Printer Friendly

Bacteria help wattles 're-green' Australia.

Re-planting areas cleared of native vegetation is difficult and time consuming, but it is vital to combating salinity and the loss of biodiversity on farms. A CSIRO Plant Industry team has found that a soil bacterium called Bradyrhizobium can significantly improve the establishment and growth of wattles, one species planted to assist farmland.

Re-greening Australia

For land managers, replanting with native vegetation is not a simple task. There is a lack of scientific support to assist them that often results in costly and failed tree planting ventures.

Dr Peter Thrall and his team at CSIRO Plant industry have shown that Bradyrhizobium improves the chances of survival and growth rates of young wattles.

Many plants grow in 'symbiotic' relationships with another helpful organism, like a bacterium. It's a mutually beneficial relationship: the plant and organism grow better when together than if they grew separately. The Bradyrhizobium has the special task of helping the wattle turn atmospheric nitrogen into available nitrogen in the soil, which then acts as a fertiliser.

In natural ecosystems Bradyrhizobium occurs where wattles grow, but it is frequently absent in farmland where re-planting or reseeding with native vegetation may be taking place.

Working in collaboration with the Department of Primary Industries--Victoria, the North Central Catchment Management Authority and Greening Australia Victoria, CSIRO Plant Industry has established a number of large scale field trials in north-central Victoria. These trials have shown that direct seeding of wattle seed inoculated, or covered, with Bradyrhizobium has establishment rates 2 to 5 times better than untreated seed. Glasshouse trials have also demonstrated similar advantages to treated seed.

Other advantages

CSIRO Plant Industry's research has also demonstrated that the presence of wattles growing in symbiosis with helpful Bradyrhizobium strains provides benefits to other plants growing nearby, like eucalypts.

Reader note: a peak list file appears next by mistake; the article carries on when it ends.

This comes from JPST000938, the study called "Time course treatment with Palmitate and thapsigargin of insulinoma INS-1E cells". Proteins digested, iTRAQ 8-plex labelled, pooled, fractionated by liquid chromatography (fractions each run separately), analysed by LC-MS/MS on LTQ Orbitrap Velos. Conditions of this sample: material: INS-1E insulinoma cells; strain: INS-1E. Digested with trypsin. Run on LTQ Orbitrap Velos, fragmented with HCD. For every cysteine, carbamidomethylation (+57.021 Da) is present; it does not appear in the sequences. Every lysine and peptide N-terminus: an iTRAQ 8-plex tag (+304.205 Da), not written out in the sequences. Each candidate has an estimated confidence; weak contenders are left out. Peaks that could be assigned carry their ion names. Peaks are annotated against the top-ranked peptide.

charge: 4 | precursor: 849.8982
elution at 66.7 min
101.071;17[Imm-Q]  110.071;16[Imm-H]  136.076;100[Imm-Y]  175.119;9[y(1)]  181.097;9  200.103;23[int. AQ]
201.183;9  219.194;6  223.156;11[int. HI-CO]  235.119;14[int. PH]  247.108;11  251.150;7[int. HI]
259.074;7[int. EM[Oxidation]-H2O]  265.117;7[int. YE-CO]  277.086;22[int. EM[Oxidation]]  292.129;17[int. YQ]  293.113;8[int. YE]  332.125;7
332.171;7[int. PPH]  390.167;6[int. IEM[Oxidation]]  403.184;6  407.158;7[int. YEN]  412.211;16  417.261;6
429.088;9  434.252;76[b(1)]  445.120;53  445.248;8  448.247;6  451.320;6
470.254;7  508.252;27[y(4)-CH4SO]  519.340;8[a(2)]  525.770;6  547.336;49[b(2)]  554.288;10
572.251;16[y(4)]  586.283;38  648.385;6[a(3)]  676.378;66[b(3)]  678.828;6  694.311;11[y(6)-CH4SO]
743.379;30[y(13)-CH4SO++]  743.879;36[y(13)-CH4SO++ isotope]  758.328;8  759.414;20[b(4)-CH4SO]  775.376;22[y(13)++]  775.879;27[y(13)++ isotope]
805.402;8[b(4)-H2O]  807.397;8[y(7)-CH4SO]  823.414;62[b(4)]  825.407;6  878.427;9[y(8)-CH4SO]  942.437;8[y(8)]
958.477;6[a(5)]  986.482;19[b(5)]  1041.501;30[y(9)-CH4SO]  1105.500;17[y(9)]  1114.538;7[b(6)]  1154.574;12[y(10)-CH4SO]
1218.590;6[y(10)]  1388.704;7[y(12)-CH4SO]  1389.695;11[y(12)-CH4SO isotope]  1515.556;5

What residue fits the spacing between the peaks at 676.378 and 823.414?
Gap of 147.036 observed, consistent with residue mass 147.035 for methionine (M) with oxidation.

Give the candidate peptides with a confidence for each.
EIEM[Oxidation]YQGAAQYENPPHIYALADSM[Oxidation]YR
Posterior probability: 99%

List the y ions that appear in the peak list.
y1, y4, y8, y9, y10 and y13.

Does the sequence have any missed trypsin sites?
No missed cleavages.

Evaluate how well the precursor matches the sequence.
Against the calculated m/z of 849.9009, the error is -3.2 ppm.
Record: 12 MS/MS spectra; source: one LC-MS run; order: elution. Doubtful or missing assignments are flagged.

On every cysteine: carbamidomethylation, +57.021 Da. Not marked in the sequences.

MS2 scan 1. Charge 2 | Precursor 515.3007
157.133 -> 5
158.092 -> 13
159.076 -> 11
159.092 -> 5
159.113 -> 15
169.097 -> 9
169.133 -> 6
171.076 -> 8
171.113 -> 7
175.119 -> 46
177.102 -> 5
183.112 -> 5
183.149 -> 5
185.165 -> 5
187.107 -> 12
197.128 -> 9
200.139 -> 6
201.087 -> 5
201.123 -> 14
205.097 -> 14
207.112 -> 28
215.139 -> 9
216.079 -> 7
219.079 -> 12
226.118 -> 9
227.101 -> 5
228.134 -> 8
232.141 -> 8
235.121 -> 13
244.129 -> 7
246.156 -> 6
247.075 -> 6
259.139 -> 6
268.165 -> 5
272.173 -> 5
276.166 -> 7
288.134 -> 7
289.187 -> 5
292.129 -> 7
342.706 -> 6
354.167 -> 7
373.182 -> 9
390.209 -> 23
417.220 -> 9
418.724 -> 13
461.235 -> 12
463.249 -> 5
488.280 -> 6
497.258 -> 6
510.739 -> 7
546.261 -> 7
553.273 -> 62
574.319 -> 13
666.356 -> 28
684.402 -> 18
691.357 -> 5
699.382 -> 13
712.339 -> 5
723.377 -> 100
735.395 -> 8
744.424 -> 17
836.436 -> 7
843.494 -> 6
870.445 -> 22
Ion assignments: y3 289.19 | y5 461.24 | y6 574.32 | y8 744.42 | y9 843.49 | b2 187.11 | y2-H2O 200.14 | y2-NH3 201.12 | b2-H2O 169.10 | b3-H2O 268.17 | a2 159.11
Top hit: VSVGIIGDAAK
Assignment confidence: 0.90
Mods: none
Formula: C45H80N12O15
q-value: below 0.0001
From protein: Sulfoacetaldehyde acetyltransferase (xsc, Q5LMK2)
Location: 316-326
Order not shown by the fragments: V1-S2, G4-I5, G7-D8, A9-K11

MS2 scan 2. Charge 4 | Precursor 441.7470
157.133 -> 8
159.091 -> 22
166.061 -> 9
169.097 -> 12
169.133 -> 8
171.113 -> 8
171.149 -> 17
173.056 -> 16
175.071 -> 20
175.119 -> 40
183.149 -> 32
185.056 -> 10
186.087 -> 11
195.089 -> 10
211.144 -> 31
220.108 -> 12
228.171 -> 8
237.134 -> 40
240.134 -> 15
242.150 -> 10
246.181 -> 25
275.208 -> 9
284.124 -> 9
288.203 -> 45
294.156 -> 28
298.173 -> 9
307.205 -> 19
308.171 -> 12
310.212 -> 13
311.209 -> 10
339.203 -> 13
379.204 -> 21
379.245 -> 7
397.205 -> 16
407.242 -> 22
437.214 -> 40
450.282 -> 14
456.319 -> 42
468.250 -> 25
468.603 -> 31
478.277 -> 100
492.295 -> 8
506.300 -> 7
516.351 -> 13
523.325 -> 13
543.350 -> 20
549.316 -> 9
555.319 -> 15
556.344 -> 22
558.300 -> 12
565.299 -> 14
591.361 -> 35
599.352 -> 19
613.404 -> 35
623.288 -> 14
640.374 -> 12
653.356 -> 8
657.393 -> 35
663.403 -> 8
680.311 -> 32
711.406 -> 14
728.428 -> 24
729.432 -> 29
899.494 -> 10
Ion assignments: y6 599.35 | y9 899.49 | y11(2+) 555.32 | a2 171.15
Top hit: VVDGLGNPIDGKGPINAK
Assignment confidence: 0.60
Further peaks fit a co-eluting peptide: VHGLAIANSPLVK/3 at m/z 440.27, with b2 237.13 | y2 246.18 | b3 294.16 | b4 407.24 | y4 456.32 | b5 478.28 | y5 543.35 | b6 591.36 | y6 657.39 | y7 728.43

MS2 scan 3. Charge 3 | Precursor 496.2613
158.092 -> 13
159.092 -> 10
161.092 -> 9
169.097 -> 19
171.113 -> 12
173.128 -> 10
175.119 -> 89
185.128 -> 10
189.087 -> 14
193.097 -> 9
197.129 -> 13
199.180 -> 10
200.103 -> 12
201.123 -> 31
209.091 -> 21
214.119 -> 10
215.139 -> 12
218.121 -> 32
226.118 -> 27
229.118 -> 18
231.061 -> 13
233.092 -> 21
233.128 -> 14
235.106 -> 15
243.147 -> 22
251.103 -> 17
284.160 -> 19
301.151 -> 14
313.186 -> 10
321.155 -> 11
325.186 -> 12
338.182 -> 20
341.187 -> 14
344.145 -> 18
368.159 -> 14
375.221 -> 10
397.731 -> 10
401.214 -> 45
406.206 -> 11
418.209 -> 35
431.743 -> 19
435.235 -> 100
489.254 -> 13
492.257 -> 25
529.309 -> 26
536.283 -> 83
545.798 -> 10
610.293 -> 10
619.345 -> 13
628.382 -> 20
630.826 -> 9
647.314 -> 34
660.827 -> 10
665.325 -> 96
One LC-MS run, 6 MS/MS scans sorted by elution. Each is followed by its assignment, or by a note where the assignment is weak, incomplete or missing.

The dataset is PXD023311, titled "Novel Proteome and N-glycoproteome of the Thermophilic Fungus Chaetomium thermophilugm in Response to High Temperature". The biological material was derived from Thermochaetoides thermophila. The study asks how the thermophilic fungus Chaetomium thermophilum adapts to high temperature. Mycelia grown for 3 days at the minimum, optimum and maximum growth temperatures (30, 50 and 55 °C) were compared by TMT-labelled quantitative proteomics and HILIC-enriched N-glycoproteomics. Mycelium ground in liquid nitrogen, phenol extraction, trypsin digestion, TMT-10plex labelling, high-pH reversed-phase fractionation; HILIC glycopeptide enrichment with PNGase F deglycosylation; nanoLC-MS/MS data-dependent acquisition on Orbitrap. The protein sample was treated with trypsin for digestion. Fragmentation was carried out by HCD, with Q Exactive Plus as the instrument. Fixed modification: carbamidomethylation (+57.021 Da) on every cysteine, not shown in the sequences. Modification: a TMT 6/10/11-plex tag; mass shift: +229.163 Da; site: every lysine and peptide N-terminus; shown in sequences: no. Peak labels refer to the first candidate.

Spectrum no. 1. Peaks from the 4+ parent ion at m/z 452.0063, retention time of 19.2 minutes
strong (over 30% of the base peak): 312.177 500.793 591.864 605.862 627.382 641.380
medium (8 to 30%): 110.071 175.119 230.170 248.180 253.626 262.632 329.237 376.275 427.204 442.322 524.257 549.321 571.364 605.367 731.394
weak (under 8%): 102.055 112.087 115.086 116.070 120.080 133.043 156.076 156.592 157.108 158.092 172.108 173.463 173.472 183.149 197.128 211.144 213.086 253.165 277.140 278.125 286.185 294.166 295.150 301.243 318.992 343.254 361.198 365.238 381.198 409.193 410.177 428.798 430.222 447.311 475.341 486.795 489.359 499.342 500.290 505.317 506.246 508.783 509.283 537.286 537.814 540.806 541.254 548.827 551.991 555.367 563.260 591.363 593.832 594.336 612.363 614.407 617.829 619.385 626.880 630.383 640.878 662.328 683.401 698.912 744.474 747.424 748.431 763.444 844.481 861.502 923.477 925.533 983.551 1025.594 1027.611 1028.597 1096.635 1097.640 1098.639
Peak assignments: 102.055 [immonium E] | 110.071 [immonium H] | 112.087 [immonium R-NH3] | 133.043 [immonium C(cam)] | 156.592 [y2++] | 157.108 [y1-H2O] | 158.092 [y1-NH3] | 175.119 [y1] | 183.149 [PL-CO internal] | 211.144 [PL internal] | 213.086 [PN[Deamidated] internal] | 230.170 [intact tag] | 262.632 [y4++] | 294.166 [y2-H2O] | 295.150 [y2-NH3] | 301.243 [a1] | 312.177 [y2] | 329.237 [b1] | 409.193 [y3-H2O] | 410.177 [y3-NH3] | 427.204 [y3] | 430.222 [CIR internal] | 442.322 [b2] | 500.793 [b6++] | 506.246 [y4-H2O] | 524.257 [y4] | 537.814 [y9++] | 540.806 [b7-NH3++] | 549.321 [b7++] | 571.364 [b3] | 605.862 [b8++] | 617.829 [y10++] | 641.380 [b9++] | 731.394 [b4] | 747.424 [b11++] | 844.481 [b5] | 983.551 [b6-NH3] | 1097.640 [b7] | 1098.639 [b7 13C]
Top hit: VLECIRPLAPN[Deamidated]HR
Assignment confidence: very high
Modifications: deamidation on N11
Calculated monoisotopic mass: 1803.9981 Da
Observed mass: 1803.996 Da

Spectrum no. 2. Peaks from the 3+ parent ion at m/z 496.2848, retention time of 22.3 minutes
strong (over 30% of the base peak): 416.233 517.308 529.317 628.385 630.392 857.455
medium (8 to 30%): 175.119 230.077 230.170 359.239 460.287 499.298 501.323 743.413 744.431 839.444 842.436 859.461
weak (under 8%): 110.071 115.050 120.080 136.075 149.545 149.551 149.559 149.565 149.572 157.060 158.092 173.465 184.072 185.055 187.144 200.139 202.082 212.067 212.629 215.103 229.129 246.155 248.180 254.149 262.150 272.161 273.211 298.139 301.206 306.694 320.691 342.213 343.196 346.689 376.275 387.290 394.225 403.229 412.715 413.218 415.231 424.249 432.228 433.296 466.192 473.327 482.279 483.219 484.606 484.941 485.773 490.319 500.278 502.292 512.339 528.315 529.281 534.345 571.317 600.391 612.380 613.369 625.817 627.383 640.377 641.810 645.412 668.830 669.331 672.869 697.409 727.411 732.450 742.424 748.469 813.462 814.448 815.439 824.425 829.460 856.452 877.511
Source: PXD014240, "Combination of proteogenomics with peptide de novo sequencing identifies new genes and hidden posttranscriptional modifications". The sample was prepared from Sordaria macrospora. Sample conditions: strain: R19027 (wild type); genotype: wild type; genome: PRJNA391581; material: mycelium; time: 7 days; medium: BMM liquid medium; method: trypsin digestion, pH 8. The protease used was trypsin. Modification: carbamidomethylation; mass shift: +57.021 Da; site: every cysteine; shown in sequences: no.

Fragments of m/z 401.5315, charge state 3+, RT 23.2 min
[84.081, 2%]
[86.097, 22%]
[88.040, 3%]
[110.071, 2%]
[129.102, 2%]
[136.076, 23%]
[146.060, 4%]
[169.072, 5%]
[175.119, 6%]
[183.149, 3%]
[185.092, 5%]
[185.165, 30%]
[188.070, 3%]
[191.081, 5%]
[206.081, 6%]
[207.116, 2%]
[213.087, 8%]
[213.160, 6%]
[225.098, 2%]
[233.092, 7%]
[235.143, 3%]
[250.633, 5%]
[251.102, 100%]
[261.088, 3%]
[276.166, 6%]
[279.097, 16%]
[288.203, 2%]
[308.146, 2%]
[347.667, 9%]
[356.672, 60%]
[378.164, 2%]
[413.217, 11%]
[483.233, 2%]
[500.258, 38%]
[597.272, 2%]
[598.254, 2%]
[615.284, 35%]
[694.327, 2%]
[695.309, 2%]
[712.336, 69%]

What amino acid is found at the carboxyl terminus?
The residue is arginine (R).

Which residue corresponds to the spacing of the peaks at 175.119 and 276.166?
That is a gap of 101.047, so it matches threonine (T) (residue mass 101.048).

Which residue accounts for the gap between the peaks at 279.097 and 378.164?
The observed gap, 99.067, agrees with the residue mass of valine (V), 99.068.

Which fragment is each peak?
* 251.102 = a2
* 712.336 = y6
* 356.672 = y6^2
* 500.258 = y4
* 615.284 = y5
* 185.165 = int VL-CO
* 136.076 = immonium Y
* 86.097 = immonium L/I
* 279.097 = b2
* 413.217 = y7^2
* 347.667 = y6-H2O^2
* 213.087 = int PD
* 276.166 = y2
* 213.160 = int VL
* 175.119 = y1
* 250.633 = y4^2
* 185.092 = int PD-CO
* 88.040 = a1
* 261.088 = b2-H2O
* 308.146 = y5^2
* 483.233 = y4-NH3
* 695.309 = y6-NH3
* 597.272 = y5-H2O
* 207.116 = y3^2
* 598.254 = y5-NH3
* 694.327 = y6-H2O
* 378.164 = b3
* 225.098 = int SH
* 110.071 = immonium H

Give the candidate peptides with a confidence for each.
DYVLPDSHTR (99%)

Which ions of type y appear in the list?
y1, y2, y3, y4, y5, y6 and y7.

This will all help in establishing more complete ecosystems and provide a longer term, sustainable solution.

Useful in saline conditions

Dryland salinity occurs across large areas of Australia and is known to be an expanding problem, causing loss of farming land and reductions in yield and profitability.

Replanting trees is part of a whole farm management approach to tackling dryland salinity. Finding suitable trees that can establish and survive in saline conditions is a significant problem for land managers--not all trees can tolerate such severe conditions. Also, because of the extensive nature of dryland salinity, wide scale tree planting on farmland will be required to help reduce the problem.

Wattle species, fortunately, possess varying degrees of tolerance to saline soils. tolerance can even differ across individuals within a species, and may vary by geographical region for a particular species.

The next step for Dr Thrall's group is to look into the effect different Bradyrhizobium strains will have on the wattle's performance in saline conditions. Through their research they hope to identify, salt tolerant Bradyrhizobium strains that can be coupled with salt tolerant wattles, giving trees that establish and perform better in saline conditions.

The CSIRO Plant Industry team is currently making arrangements to ensure a Bradyrhizobium inoculant will be available by autumn this year. It will be suitable to a range of south-eastern Australian wattle species including some salt tolerant ones.

Prior to planting, the inoculant can be spread over wattle seed used in seedlings nurseries, or in direct seeding, allowing large areas to be replanted cheaply and easily.

Contact: Dr Peter Thrall, (02) 6246 5126
COPYRIGHT 2004 CSIRO Publishing
No portion of this article can be reproduced without the express written permission from the copyright holder.
Copyright 2004 Gale, Cengage Learning. All rights reserved.

Article Details
Printer friendly Cite/link Email Feedback
Title Annotation:Research; Bradyrhizobium
Geographic Code:8AUST
Date:Jan 1, 2004
Previous Article:Teaching companies sustainability.
Next Article:Plants could give the us the good oil.

Related Articles
Intimate chemistry of a symbiotic odd couple.
A shot in the seed for landcare.
Bios Agriculture obtains United States patent.
Ameba-associated microorganisms and diagnosis of nosocomial pneumonia.
Q&A: green home remodeling.

Terms of use | Copyright © 2018 Farlex, Inc. | Feedback | For webmasters